Earlier this year, the Department of Labor (DOL) released guidance for employers about how to correctly apply the eligibility criteria for the Family and Medical Leave Act (FMLA) to employees who work remotely.
In order to be eligible for FMLA, employees must:
When an employer hires a remote employee, that employee’s physical work location may fall outside the 75-mile radius required for eligibility. The DOL recognized the increase in the number of remote workers hired by employers over the past several years and decided to address issues surrounding the geographic eligibility issues that arose.
Effective February 8, 2023, employers should not consider an employee’s remote home address as the primary worksite location. Instead, the worksite is the location to which the employee reports or from which their assignments are made. If there are 50 or more employees within a 75-mile radius of that worksite, and the other eligibility criteria are also met, then the remote worker has met the FMLA eligibility criteria.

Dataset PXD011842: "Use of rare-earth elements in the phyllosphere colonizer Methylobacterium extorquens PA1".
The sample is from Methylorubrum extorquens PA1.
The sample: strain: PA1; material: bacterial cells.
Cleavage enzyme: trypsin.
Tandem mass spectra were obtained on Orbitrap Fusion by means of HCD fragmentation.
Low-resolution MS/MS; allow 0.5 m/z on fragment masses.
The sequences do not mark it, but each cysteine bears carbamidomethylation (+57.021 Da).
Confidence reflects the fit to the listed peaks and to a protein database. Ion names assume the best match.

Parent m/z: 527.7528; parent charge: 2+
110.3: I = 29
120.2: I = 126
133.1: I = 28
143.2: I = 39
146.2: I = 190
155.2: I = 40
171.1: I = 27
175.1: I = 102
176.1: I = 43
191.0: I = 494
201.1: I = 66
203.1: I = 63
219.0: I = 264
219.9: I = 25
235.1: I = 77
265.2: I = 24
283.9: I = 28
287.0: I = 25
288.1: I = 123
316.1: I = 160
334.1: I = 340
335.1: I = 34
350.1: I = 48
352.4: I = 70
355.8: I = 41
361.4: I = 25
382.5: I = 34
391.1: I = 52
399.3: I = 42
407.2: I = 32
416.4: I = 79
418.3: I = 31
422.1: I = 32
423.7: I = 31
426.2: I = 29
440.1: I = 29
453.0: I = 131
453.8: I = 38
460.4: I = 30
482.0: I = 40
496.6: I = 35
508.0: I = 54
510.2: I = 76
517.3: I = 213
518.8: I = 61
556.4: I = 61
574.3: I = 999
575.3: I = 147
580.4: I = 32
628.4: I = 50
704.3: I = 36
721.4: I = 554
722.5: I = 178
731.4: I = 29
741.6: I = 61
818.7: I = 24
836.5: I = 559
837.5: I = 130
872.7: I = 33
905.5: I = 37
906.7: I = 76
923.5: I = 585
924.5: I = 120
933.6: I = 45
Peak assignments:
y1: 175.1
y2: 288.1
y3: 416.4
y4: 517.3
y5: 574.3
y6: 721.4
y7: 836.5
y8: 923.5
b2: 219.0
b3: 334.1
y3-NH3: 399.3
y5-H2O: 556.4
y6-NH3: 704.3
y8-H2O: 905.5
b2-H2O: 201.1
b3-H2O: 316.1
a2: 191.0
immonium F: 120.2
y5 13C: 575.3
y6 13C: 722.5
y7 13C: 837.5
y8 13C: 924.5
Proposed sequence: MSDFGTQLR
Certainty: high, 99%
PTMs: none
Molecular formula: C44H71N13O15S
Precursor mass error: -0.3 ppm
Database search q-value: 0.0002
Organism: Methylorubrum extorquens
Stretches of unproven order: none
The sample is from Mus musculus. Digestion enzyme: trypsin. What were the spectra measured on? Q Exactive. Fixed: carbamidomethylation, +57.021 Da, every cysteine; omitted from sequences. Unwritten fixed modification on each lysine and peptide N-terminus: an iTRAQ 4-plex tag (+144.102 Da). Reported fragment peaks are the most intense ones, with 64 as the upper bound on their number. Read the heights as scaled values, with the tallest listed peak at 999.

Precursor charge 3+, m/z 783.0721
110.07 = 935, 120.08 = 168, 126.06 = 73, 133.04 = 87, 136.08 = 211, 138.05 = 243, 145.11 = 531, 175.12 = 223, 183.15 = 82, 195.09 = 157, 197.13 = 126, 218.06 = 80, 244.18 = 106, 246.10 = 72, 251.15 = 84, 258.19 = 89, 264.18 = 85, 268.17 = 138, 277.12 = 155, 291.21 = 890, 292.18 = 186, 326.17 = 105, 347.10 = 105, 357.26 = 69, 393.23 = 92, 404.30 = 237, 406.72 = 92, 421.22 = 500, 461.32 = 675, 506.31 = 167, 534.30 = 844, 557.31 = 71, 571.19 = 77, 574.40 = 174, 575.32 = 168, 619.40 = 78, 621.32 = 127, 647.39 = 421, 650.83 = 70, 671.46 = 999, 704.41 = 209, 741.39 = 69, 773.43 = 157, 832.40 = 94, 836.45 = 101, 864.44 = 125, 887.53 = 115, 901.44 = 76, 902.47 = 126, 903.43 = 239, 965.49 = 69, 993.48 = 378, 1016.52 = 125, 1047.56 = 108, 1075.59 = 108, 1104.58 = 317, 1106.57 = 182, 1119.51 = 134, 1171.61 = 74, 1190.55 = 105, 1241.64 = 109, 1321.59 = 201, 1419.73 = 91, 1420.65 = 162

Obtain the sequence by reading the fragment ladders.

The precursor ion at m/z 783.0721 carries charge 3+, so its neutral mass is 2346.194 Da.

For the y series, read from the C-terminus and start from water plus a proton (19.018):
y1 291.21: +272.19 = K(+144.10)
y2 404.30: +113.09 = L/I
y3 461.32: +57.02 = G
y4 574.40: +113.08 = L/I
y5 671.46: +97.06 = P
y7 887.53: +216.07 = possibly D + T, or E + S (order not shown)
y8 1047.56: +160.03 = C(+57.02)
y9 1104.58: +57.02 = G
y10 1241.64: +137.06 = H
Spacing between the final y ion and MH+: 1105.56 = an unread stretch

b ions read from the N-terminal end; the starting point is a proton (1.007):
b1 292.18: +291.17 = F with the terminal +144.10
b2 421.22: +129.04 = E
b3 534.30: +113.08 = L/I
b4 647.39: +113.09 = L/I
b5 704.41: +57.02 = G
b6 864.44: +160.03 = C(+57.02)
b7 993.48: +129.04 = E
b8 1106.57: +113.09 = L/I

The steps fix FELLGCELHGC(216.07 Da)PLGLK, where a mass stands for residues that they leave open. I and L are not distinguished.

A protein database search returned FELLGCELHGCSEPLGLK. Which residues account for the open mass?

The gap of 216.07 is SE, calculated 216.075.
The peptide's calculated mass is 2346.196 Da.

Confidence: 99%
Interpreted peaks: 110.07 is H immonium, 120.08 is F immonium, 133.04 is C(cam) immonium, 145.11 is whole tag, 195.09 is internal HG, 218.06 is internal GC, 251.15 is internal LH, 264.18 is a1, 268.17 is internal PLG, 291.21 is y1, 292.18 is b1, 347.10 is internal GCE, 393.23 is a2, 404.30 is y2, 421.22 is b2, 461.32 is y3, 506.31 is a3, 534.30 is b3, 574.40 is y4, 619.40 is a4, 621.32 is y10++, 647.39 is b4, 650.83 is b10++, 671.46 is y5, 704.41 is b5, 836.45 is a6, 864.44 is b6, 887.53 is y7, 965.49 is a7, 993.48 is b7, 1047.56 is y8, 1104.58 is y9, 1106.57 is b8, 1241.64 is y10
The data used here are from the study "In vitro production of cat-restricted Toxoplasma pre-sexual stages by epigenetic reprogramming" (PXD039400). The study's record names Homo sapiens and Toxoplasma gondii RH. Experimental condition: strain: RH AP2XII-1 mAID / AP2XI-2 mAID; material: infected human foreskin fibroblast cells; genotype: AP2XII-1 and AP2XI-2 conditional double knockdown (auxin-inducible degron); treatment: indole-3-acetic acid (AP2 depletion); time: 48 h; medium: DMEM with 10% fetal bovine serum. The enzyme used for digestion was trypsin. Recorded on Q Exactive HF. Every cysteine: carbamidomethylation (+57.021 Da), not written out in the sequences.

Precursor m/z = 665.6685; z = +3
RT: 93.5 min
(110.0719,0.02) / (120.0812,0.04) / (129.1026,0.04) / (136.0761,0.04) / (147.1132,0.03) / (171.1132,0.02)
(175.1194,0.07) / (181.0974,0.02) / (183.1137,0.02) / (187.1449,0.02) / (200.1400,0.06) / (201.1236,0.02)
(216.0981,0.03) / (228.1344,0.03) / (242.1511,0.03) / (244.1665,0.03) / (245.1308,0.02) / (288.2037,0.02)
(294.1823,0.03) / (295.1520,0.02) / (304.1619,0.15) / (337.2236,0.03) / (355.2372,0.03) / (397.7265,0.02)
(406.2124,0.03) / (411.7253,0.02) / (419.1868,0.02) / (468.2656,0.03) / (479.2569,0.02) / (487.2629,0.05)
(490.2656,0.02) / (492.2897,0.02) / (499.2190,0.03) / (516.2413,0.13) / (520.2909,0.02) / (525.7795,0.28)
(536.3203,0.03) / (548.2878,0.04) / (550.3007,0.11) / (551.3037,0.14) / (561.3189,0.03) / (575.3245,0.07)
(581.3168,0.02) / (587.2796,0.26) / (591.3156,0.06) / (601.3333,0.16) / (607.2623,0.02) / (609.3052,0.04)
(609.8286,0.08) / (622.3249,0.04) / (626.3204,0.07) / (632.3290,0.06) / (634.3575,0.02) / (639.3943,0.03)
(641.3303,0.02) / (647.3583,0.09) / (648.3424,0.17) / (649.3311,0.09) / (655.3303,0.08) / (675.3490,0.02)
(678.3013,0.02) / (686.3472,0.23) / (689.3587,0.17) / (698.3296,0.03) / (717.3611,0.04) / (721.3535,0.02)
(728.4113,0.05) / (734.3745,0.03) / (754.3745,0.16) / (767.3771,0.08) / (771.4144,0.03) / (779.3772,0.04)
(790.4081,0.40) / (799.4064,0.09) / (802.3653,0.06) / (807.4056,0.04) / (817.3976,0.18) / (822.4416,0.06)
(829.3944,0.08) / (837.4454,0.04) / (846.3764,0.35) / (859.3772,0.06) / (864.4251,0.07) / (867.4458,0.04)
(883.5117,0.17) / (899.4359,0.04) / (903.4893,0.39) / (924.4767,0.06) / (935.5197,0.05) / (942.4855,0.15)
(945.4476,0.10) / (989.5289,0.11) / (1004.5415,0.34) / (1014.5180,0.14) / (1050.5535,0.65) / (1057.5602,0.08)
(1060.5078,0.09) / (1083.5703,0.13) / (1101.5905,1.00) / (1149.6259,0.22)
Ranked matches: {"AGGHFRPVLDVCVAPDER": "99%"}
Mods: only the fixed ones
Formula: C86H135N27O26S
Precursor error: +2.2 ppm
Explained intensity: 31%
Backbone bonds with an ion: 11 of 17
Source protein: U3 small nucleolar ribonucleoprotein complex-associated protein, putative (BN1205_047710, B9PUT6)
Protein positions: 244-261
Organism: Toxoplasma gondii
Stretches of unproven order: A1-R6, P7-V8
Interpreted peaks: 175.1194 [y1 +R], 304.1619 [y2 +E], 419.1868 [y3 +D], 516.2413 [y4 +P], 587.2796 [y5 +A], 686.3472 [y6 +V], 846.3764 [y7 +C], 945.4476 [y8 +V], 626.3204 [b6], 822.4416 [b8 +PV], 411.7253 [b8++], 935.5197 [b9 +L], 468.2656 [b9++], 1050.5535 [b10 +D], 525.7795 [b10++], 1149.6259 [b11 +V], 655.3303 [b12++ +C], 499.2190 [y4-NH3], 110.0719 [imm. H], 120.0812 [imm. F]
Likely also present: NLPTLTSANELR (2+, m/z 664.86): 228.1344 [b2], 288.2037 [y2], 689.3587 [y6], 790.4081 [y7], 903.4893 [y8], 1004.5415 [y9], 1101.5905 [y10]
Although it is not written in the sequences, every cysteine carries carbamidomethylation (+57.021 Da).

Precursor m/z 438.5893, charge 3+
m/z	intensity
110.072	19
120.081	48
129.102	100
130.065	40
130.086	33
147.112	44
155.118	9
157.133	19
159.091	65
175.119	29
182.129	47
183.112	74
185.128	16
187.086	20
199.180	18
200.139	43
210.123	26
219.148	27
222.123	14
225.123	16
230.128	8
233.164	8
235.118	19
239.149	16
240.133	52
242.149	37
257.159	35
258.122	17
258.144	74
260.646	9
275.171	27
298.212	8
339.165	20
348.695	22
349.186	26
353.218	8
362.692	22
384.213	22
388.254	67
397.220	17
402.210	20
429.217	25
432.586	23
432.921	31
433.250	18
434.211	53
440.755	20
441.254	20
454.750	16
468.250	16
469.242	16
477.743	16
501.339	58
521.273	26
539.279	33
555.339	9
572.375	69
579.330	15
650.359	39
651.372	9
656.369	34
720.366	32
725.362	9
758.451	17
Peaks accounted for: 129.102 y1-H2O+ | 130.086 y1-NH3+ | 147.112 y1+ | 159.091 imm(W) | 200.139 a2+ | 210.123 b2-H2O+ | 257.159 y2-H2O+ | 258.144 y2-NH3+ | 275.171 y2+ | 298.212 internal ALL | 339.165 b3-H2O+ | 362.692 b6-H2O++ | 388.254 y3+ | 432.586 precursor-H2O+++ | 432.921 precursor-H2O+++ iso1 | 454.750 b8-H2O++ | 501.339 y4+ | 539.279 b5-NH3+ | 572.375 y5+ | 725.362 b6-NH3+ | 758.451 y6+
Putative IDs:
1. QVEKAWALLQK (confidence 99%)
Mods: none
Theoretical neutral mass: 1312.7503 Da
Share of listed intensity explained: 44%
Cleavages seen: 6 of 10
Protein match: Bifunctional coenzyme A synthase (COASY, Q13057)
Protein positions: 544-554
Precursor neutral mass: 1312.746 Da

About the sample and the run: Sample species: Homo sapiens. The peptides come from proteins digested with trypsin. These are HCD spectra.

To ensure HR compliance with all FMLA requirements, take the following actions.
A comprehensive remote work policy that covers each of the areas above will help you maintain HR compliance with a remote workforce. Namely, make sure your policies cover the following areas in depth:
Thankfully, tackling HR compliance on your own isn’t a burden you have to deal with. Obsidian HR can keep you informed of changes and be a resource for how to get compliant. We’re here to answer questions, advise on best practices, and help you strategize and plan. We’ll even conduct regular reviews and audits of your HR policies and procedures, or help you create them from the ground up. Reach out to us to learn more or download our guide below!
Remote work has many benefits for employees and employers. While it does present certain challenges for Human Resources, they’re navigable with proper documentation, thorough record-keeping and training. This article touched upon five major compliance issues, but HR professionals may come across others as remote work becomes the norm. Many potential issues may still be mitigated by leveraging the strategies above and by keeping reliable, updated records.